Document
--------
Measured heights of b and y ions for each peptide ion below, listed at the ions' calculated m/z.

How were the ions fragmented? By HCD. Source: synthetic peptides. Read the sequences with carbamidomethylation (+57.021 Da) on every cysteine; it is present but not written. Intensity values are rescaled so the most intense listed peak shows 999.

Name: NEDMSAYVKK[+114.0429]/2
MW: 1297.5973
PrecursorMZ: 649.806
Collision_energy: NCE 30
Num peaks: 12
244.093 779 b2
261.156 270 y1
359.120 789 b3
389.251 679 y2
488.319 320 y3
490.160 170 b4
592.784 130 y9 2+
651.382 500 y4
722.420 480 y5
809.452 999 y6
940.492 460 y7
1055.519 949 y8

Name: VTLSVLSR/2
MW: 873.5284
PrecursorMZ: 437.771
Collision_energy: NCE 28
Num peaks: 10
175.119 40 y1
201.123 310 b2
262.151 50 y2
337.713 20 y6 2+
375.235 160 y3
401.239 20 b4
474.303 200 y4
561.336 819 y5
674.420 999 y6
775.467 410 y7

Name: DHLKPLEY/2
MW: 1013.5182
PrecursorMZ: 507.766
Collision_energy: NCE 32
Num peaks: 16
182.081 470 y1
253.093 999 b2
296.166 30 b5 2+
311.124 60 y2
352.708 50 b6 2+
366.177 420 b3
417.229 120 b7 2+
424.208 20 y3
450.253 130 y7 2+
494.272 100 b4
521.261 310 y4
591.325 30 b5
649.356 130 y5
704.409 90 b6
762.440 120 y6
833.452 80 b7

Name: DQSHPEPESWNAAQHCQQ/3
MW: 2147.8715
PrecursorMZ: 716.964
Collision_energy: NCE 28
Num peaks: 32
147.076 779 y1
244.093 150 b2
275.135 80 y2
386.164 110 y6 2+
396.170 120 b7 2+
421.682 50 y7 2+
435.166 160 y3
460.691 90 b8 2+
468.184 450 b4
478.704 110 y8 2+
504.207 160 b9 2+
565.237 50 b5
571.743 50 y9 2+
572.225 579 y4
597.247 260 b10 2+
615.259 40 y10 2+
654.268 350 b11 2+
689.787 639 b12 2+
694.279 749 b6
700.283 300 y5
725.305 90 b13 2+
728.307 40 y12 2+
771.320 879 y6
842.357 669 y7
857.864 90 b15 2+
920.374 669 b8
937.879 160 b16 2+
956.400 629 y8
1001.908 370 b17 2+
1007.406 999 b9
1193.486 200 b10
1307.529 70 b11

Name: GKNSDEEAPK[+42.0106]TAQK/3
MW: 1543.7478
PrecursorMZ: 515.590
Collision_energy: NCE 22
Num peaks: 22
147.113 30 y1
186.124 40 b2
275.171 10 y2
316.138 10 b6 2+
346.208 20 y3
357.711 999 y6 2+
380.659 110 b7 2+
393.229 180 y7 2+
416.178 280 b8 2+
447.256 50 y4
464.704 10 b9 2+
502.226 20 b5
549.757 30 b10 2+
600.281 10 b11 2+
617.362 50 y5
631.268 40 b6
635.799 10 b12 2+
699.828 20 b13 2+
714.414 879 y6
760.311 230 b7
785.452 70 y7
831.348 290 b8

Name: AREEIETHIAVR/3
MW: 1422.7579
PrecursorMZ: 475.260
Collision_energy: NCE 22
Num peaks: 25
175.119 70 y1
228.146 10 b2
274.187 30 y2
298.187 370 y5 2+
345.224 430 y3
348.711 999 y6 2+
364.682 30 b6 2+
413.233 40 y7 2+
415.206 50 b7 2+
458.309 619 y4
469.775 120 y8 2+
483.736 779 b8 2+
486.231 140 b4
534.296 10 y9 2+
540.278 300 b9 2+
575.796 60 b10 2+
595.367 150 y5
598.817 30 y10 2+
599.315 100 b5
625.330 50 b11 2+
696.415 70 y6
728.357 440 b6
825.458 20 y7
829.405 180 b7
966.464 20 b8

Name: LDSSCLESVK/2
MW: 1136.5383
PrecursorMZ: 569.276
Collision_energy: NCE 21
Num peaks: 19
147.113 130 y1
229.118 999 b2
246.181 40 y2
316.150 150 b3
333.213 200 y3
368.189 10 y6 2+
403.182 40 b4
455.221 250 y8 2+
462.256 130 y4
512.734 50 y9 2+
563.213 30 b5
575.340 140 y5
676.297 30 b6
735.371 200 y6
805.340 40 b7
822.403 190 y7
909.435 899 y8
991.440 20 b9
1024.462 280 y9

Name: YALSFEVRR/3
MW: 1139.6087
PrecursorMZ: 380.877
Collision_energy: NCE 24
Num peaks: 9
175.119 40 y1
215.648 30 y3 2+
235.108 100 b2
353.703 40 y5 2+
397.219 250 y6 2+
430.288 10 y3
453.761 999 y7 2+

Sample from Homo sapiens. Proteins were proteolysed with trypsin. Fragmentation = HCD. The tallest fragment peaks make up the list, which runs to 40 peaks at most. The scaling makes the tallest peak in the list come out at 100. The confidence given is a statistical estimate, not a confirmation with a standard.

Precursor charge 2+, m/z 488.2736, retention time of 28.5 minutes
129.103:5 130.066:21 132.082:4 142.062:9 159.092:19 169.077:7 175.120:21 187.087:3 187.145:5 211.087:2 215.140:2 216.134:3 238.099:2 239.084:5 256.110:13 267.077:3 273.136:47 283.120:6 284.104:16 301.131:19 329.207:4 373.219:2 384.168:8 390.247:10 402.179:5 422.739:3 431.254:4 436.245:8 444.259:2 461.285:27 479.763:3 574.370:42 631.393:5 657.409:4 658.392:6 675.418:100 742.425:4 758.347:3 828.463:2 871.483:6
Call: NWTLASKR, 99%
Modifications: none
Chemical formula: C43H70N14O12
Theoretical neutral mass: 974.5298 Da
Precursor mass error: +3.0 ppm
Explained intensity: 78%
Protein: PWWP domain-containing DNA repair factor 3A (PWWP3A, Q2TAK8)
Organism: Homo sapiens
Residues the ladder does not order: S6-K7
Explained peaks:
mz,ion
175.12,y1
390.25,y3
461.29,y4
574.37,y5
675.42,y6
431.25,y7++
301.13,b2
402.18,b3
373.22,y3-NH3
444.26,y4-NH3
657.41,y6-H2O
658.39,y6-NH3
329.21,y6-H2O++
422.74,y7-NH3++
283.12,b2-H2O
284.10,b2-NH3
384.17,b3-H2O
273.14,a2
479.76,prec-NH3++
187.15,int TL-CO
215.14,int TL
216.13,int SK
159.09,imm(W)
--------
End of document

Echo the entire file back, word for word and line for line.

Measured heights of b and y ions for each peptide ion below, listed at the ions' calculated m/z.

How were the ions fragmented? By HCD. Source: synthetic peptides. Read the sequences with carbamidomethylation (+57.021 Da) on every cysteine; it is present but not written. Intensity values are rescaled so the most intense listed peak shows 999.

Name: NEDMSAYVKK[+114.0429]/2
MW: 1297.5973
PrecursorMZ: 649.806
Collision_energy: NCE 30
Num peaks: 12
244.093 779 b2
261.156 270 y1
359.120 789 b3
389.251 679 y2
488.319 320 y3
490.160 170 b4
592.784 130 y9 2+
651.382 500 y4
722.420 480 y5
809.452 999 y6
940.492 460 y7
1055.519 949 y8

Name: VTLSVLSR/2
MW: 873.5284
PrecursorMZ: 437.771
Collision_energy: NCE 28
Num peaks: 10
175.119 40 y1
201.123 310 b2
262.151 50 y2
337.713 20 y6 2+
375.235 160 y3
401.239 20 b4
474.303 200 y4
561.336 819 y5
674.420 999 y6
775.467 410 y7

Name: DHLKPLEY/2
MW: 1013.5182
PrecursorMZ: 507.766
Collision_energy: NCE 32
Num peaks: 16
182.081 470 y1
253.093 999 b2
296.166 30 b5 2+
311.124 60 y2
352.708 50 b6 2+
366.177 420 b3
417.229 120 b7 2+
424.208 20 y3
450.253 130 y7 2+
494.272 100 b4
521.261 310 y4
591.325 30 b5
649.356 130 y5
704.409 90 b6
762.440 120 y6
833.452 80 b7

Name: DQSHPEPESWNAAQHCQQ/3
MW: 2147.8715
PrecursorMZ: 716.964
Collision_energy: NCE 28
Num peaks: 32
147.076 779 y1
244.093 150 b2
275.135 80 y2
386.164 110 y6 2+
396.170 120 b7 2+
421.682 50 y7 2+
435.166 160 y3
460.691 90 b8 2+
468.184 450 b4
478.704 110 y8 2+
504.207 160 b9 2+
565.237 50 b5
571.743 50 y9 2+
572.225 579 y4
597.247 260 b10 2+
615.259 40 y10 2+
654.268 350 b11 2+
689.787 639 b12 2+
694.279 749 b6
700.283 300 y5
725.305 90 b13 2+
728.307 40 y12 2+
771.320 879 y6
842.357 669 y7
857.864 90 b15 2+
920.374 669 b8
937.879 160 b16 2+
956.400 629 y8
1001.908 370 b17 2+
1007.406 999 b9
1193.486 200 b10
1307.529 70 b11

Name: GKNSDEEAPK[+42.0106]TAQK/3
MW: 1543.7478
PrecursorMZ: 515.590
Collision_energy: NCE 22
Num peaks: 22
147.113 30 y1
186.124 40 b2
275.171 10 y2
316.138 10 b6 2+
346.208 20 y3
357.711 999 y6 2+
380.659 110 b7 2+
393.229 180 y7 2+
416.178 280 b8 2+
447.256 50 y4
464.704 10 b9 2+
502.226 20 b5
549.757 30 b10 2+
600.281 10 b11 2+
617.362 50 y5
631.268 40 b6
635.799 10 b12 2+
699.828 20 b13 2+
714.414 879 y6
760.311 230 b7
785.452 70 y7
831.348 290 b8

Name: AREEIETHIAVR/3
MW: 1422.7579
PrecursorMZ: 475.260
Collision_energy: NCE 22
Num peaks: 25
175.119 70 y1
228.146 10 b2
274.187 30 y2
298.187 370 y5 2+
345.224 430 y3
348.711 999 y6 2+
364.682 30 b6 2+
413.233 40 y7 2+
415.206 50 b7 2+
458.309 619 y4
469.775 120 y8 2+
483.736 779 b8 2+
486.231 140 b4
534.296 10 y9 2+
540.278 300 b9 2+
575.796 60 b10 2+
595.367 150 y5
598.817 30 y10 2+
599.315 100 b5
625.330 50 b11 2+
696.415 70 y6
728.357 440 b6
825.458 20 y7
829.405 180 b7
966.464 20 b8

Name: LDSSCLESVK/2
MW: 1136.5383
PrecursorMZ: 569.276
Collision_energy: NCE 21
Num peaks: 19
147.113 130 y1
229.118 999 b2
246.181 40 y2
316.150 150 b3
333.213 200 y3
368.189 10 y6 2+
403.182 40 b4
455.221 250 y8 2+
462.256 130 y4
512.734 50 y9 2+
563.213 30 b5
575.340 140 y5
676.297 30 b6
735.371 200 y6
805.340 40 b7
822.403 190 y7
909.435 899 y8
991.440 20 b9
1024.462 280 y9

Name: YALSFEVRR/3
MW: 1139.6087
PrecursorMZ: 380.877
Collision_energy: NCE 24
Num peaks: 9
175.119 40 y1
215.648 30 y3 2+
235.108 100 b2
353.703 40 y5 2+
397.219 250 y6 2+
430.288 10 y3
453.761 999 y7 2+

Sample from Homo sapiens. Proteins were proteolysed with trypsin. Fragmentation = HCD. The tallest fragment peaks make up the list, which runs to 40 peaks at most. The scaling makes the tallest peak in the list come out at 100. The confidence given is a statistical estimate, not a confirmation with a standard.

Precursor charge 2+, m/z 488.2736, retention time of 28.5 minutes
129.103:5 130.066:21 132.082:4 142.062:9 159.092:19 169.077:7 175.120:21 187.087:3 187.145:5 211.087:2 215.140:2 216.134:3 238.099:2 239.084:5 256.110:13 267.077:3 273.136:47 283.120:6 284.104:16 301.131:19 329.207:4 373.219:2 384.168:8 390.247:10 402.179:5 422.739:3 431.254:4 436.245:8 444.259:2 461.285:27 479.763:3 574.370:42 631.393:5 657.409:4 658.392:6 675.418:100 742.425:4 758.347:3 828.463:2 871.483:6
Call: NWTLASKR, 99%
Modifications: none
Chemical formula: C43H70N14O12
Theoretical neutral mass: 974.5298 Da
Precursor mass error: +3.0 ppm
Explained intensity: 78%
Protein: PWWP domain-containing DNA repair factor 3A (PWWP3A, Q2TAK8)
Organism: Homo sapiens
Residues the ladder does not order: S6-K7
Explained peaks:
mz,ion
175.12,y1
390.25,y3
461.29,y4
574.37,y5
675.42,y6
431.25,y7++
301.13,b2
402.18,b3
373.22,y3-NH3
444.26,y4-NH3
657.41,y6-H2O
658.39,y6-NH3
329.21,y6-H2O++
422.74,y7-NH3++
283.12,b2-H2O
284.10,b2-NH3
384.17,b3-H2O
273.14,a2
479.76,prec-NH3++
187.15,int TL-CO
215.14,int TL
216.13,int SK
159.09,imm(W)